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Recent bank failures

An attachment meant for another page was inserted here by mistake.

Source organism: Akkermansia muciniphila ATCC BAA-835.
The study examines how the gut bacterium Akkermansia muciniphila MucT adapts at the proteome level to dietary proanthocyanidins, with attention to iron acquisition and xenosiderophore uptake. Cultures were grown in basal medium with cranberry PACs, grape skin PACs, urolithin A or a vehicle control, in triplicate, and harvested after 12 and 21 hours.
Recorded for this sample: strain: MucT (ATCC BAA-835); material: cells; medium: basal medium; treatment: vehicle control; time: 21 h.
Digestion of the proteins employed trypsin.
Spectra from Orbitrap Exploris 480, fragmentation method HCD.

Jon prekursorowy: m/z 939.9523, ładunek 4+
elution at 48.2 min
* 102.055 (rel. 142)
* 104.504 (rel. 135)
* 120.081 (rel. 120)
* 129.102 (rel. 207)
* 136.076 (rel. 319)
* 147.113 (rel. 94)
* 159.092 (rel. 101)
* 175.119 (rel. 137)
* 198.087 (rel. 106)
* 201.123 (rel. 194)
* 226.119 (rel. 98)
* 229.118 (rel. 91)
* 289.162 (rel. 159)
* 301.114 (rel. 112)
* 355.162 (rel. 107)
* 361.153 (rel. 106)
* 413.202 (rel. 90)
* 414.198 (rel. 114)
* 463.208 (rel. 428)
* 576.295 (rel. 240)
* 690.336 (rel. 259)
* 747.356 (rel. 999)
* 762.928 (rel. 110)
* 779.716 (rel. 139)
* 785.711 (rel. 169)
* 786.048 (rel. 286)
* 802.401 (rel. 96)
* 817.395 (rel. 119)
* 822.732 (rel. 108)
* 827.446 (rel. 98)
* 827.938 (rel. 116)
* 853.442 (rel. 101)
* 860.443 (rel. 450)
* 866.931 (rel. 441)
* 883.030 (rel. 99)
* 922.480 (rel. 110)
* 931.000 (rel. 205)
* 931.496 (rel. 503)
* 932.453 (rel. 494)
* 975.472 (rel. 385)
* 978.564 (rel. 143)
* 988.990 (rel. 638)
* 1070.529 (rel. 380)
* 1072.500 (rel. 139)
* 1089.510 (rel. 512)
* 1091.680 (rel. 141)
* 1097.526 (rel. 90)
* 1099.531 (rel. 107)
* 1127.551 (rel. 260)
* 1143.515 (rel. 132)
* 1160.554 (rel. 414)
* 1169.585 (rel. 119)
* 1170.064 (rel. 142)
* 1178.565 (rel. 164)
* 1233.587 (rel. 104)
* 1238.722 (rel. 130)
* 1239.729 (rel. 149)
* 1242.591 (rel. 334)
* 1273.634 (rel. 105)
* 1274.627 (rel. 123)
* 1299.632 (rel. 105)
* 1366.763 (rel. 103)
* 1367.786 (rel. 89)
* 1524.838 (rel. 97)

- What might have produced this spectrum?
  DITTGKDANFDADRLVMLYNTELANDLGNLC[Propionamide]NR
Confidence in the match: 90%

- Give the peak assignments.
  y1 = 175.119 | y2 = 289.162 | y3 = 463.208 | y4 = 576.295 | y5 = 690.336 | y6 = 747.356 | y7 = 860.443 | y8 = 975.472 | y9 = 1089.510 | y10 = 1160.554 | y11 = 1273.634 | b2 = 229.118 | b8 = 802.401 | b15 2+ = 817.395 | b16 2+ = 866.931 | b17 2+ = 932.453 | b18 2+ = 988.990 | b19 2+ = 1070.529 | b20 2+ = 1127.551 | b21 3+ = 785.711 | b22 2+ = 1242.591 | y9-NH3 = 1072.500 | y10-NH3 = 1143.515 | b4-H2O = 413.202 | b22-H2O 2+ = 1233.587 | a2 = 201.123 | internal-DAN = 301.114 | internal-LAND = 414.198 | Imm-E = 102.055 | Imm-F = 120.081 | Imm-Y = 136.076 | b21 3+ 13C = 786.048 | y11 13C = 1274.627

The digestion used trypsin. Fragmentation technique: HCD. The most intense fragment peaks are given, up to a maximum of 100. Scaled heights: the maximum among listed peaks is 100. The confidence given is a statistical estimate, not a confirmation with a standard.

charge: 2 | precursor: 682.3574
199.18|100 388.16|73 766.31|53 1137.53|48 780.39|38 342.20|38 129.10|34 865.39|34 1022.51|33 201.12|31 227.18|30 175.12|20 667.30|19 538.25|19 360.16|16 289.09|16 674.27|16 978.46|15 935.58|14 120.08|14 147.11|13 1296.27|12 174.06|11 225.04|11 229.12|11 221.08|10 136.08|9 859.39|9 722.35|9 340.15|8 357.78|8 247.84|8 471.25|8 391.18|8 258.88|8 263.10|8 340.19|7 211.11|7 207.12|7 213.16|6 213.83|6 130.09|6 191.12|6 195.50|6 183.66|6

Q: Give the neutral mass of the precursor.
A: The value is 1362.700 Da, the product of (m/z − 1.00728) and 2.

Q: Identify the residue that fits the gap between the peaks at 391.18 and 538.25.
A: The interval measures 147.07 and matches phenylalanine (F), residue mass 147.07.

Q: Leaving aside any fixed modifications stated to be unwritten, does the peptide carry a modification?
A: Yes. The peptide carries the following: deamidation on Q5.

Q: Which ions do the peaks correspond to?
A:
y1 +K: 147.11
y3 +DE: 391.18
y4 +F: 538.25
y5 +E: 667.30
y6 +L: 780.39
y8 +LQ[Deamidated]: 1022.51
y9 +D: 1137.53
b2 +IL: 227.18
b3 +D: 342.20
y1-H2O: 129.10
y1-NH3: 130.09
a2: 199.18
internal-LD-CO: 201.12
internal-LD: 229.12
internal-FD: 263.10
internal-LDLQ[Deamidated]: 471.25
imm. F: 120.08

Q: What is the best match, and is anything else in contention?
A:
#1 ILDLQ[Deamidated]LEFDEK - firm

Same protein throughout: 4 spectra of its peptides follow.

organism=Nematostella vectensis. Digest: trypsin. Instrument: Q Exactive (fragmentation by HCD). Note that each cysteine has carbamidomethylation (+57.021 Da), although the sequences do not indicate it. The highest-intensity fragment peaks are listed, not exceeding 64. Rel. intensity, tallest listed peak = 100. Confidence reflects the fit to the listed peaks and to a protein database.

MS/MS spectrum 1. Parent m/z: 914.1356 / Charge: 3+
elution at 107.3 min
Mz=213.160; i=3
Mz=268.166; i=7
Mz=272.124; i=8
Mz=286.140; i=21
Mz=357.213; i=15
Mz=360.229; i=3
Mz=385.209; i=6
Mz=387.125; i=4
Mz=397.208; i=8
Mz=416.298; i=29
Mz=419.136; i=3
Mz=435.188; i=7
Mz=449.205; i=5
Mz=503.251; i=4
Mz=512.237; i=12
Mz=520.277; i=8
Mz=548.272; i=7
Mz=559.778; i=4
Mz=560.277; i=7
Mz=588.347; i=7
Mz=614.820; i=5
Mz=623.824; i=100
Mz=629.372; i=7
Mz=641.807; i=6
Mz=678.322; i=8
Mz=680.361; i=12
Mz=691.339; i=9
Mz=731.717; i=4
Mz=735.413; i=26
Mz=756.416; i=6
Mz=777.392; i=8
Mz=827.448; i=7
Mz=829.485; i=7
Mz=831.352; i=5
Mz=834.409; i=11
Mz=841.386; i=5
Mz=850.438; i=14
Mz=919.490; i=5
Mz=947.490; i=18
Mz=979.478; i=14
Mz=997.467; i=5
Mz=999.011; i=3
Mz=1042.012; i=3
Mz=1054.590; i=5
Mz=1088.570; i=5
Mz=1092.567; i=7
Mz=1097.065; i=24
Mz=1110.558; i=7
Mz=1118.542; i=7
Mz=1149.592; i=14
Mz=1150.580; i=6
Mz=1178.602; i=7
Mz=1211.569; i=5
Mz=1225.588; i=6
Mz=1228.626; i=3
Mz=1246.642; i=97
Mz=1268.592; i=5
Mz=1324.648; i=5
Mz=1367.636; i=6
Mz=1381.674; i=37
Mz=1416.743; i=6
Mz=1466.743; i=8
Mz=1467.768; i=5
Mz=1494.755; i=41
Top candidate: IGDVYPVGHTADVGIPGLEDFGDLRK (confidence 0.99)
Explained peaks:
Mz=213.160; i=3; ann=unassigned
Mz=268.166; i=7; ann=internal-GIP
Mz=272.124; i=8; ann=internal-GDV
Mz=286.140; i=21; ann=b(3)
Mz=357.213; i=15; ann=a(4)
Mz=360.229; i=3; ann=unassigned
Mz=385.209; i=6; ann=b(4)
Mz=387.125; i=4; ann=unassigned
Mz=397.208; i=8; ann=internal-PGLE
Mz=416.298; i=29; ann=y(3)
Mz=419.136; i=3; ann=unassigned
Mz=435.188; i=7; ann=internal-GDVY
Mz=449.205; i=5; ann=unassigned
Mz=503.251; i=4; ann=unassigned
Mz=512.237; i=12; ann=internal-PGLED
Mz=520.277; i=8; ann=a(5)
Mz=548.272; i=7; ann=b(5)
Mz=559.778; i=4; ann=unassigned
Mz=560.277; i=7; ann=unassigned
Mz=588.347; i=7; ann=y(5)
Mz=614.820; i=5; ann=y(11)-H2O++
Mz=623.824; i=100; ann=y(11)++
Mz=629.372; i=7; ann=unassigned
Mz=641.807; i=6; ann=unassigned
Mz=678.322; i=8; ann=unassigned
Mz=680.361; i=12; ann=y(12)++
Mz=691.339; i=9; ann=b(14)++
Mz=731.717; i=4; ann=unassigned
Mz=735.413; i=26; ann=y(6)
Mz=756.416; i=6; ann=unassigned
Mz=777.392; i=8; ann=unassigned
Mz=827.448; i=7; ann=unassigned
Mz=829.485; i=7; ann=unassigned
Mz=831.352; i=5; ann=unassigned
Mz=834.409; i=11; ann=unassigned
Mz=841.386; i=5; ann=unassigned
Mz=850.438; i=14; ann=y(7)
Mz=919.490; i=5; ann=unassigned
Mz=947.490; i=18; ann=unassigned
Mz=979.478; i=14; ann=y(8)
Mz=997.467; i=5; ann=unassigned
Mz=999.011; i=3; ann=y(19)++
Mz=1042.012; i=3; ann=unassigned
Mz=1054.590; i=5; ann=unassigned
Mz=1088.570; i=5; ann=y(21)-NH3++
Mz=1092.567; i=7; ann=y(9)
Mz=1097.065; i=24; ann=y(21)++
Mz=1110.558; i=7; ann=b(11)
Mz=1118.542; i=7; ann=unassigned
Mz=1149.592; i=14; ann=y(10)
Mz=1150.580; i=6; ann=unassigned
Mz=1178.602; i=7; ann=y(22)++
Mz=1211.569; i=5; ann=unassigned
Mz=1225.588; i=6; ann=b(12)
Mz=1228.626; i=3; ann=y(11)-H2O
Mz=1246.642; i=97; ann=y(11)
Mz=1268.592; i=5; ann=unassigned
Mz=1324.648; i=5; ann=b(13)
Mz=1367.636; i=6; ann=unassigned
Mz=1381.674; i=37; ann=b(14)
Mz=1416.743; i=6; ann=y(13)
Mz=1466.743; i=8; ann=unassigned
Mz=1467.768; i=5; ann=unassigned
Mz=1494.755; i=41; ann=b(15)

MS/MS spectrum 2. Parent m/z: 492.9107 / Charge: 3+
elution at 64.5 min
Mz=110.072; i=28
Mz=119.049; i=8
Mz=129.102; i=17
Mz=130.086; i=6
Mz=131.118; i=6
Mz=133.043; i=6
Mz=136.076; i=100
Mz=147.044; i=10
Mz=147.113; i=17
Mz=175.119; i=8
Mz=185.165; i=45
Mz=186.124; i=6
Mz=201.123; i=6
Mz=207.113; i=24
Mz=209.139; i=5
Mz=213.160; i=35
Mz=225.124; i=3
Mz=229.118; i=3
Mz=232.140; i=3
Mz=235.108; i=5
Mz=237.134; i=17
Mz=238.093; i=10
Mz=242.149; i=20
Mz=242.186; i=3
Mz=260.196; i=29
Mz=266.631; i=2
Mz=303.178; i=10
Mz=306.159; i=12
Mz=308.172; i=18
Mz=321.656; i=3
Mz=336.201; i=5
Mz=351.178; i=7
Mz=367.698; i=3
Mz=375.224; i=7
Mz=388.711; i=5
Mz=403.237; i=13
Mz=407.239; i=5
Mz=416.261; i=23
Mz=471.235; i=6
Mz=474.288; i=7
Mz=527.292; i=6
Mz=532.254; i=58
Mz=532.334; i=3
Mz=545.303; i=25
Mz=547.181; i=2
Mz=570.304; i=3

FRBSF April 11, 1986 WEEKLY LETTER Recent Bank Failures The number of bank failures in the U.s. has increased steadily over the past several years. It reached 120 in 1985 - far more than in any other year since the Great Depression. In addi- tion, the Federal Deposit Insurance Corporation continues to rate more than 1100 banks as "problem" banks based on its assessment of their capital, assets, management, earnings, and liquidity (CAMEL rating). These figures seem to indicate that the rise in bank failures that began in 1982 has not yet run its course. This Letter examines recent trends in bank failures, their causes, and ways in which failures are resolved by bank regulators. Recent experiences Until 1981, bank failures in the post-World War II era averaged about six per year and, except for the occasional failure of a very large bank (e.g., Franklin National in 1974), were not a source of great concern to most observers. Since 1982, however, the number of bank failures has grown rapidly, rising from 10 in 1981 to the post- Depression record level of 120 in 1985 (see chart). The assets of banks that failed in 1985 amounted to $9.1 billion, or nearly three times the $3.3 billion 1984 level (a figure that excludes the Continental Illinois rescue). More than half of the 1985 total was due to the failure of a single New York savings bank (Bowery Savings Bank, assets of $5.3 billion). Except for the assets of this organization and one other sizable savings bank (also in New York), the total volume of assets in failed banks in 1985 was nearly identi- cal to that in 1,984. In all, the assets of failed banks in 1985 represented less than one-half of one percent of total U.S. bank assets. Banks that failed in 1985 generally were smaller than those that failed in 1984. The smaller aver- age size offailed banks in 1985 mainly reflected the greater concentration of bank failures within farmbelt states, where banks tend to be relatively small. For the year, the average size failed bank held $28 mill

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